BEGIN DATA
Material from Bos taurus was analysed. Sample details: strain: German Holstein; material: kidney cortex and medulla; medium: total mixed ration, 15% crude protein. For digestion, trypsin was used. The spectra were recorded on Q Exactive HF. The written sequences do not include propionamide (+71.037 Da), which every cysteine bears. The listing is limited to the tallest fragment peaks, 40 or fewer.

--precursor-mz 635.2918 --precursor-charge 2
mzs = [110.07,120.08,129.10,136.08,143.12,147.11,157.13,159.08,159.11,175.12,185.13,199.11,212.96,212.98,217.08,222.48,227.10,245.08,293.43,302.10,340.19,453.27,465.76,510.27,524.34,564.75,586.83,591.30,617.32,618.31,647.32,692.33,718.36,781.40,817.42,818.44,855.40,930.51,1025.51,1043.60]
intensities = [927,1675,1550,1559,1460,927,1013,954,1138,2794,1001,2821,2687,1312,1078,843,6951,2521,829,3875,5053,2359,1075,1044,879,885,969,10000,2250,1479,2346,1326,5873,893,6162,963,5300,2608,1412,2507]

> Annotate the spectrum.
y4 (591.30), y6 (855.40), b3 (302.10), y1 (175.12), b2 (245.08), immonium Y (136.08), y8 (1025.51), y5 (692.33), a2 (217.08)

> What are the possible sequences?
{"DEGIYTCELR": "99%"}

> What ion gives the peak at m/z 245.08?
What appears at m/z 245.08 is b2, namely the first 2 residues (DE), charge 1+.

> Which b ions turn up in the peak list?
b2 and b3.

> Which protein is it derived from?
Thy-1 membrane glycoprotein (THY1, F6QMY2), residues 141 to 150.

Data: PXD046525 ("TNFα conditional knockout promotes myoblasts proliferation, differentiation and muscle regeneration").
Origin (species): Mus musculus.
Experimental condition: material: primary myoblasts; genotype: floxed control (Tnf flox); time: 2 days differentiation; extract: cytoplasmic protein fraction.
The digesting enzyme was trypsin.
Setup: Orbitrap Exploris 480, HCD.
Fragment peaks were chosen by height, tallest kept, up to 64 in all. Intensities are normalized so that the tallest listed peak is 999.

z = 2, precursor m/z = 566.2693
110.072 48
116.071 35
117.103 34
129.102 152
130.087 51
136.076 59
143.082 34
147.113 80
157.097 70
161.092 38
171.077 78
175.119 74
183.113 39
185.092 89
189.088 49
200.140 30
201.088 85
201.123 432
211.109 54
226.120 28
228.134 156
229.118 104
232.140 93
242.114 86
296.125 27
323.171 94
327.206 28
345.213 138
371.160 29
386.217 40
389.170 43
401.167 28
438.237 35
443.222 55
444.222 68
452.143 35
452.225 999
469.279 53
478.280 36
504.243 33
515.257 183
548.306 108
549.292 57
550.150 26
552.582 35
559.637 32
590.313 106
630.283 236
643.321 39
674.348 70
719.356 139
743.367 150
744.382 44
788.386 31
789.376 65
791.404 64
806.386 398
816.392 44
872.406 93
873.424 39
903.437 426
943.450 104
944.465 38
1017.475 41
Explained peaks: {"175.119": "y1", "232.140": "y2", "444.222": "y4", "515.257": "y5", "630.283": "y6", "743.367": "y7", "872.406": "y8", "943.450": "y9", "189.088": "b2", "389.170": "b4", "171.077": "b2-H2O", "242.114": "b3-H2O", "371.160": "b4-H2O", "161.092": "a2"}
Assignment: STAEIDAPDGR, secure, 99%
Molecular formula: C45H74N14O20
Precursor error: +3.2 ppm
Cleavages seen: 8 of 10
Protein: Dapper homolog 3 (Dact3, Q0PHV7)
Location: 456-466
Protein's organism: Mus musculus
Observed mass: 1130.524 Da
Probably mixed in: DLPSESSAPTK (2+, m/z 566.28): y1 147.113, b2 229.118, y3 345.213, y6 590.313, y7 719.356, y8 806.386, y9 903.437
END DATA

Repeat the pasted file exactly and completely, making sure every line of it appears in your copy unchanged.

Material from Bos taurus was analysed. Sample details: strain: German Holstein; material: kidney cortex and medulla; medium: total mixed ration, 15% crude protein. For digestion, trypsin was used. The spectra were recorded on Q Exactive HF. The written sequences do not include propionamide (+71.037 Da), which every cysteine bears. The listing is limited to the tallest fragment peaks, 40 or fewer.

--precursor-mz 635.2918 --precursor-charge 2
mzs = [110.07,120.08,129.10,136.08,143.12,147.11,157.13,159.08,159.11,175.12,185.13,199.11,212.96,212.98,217.08,222.48,227.10,245.08,293.43,302.10,340.19,453.27,465.76,510.27,524.34,564.75,586.83,591.30,617.32,618.31,647.32,692.33,718.36,781.40,817.42,818.44,855.40,930.51,1025.51,1043.60]
intensities = [927,1675,1550,1559,1460,927,1013,954,1138,2794,1001,2821,2687,1312,1078,843,6951,2521,829,3875,5053,2359,1075,1044,879,885,969,10000,2250,1479,2346,1326,5873,893,6162,963,5300,2608,1412,2507]

> Annotate the spectrum.
y4 (591.30), y6 (855.40), b3 (302.10), y1 (175.12), b2 (245.08), immonium Y (136.08), y8 (1025.51), y5 (692.33), a2 (217.08)

> What are the possible sequences?
{"DEGIYTCELR": "99%"}

> What ion gives the peak at m/z 245.08?
What appears at m/z 245.08 is b2, namely the first 2 residues (DE), charge 1+.

> Which b ions turn up in the peak list?
b2 and b3.

> Which protein is it derived from?
Thy-1 membrane glycoprotein (THY1, F6QMY2), residues 141 to 150.

Data: PXD046525 ("TNFα conditional knockout promotes myoblasts proliferation, differentiation and muscle regeneration").
Origin (species): Mus musculus.
Experimental condition: material: primary myoblasts; genotype: floxed control (Tnf flox); time: 2 days differentiation; extract: cytoplasmic protein fraction.
The digesting enzyme was trypsin.
Setup: Orbitrap Exploris 480, HCD.
Fragment peaks were chosen by height, tallest kept, up to 64 in all. Intensities are normalized so that the tallest listed peak is 999.

z = 2, precursor m/z = 566.2693
110.072 48
116.071 35
117.103 34
129.102 152
130.087 51
136.076 59
143.082 34
147.113 80
157.097 70
161.092 38
171.077 78
175.119 74
183.113 39
185.092 89
189.088 49
200.140 30
201.088 85
201.123 432
211.109 54
226.120 28
228.134 156
229.118 104
232.140 93
242.114 86
296.125 27
323.171 94
327.206 28
345.213 138
371.160 29
386.217 40
389.170 43
401.167 28
438.237 35
443.222 55
444.222 68
452.143 35
452.225 999
469.279 53
478.280 36
504.243 33
515.257 183
548.306 108
549.292 57
550.150 26
552.582 35
559.637 32
590.313 106
630.283 236
643.321 39
674.348 70
719.356 139
743.367 150
744.382 44
788.386 31
789.376 65
791.404 64
806.386 398
816.392 44
872.406 93
873.424 39
903.437 426
943.450 104
944.465 38
1017.475 41
Explained peaks: {"175.119": "y1", "232.140": "y2", "444.222": "y4", "515.257": "y5", "630.283": "y6", "743.367": "y7", "872.406": "y8", "943.450": "y9", "189.088": "b2", "389.170": "b4", "171.077": "b2-H2O", "242.114": "b3-H2O", "371.160": "b4-H2O", "161.092": "a2"}
Assignment: STAEIDAPDGR, secure, 99%
Molecular formula: C45H74N14O20
Precursor error: +3.2 ppm
Cleavages seen: 8 of 10
Protein: Dapper homolog 3 (Dact3, Q0PHV7)
Location: 456-466
Protein's organism: Mus musculus
Observed mass: 1130.524 Da
Probably mixed in: DLPSESSAPTK (2+, m/z 566.28): y1 147.113, b2 229.118, y3 345.213, y6 590.313, y7 719.356, y8 806.386, y9 903.437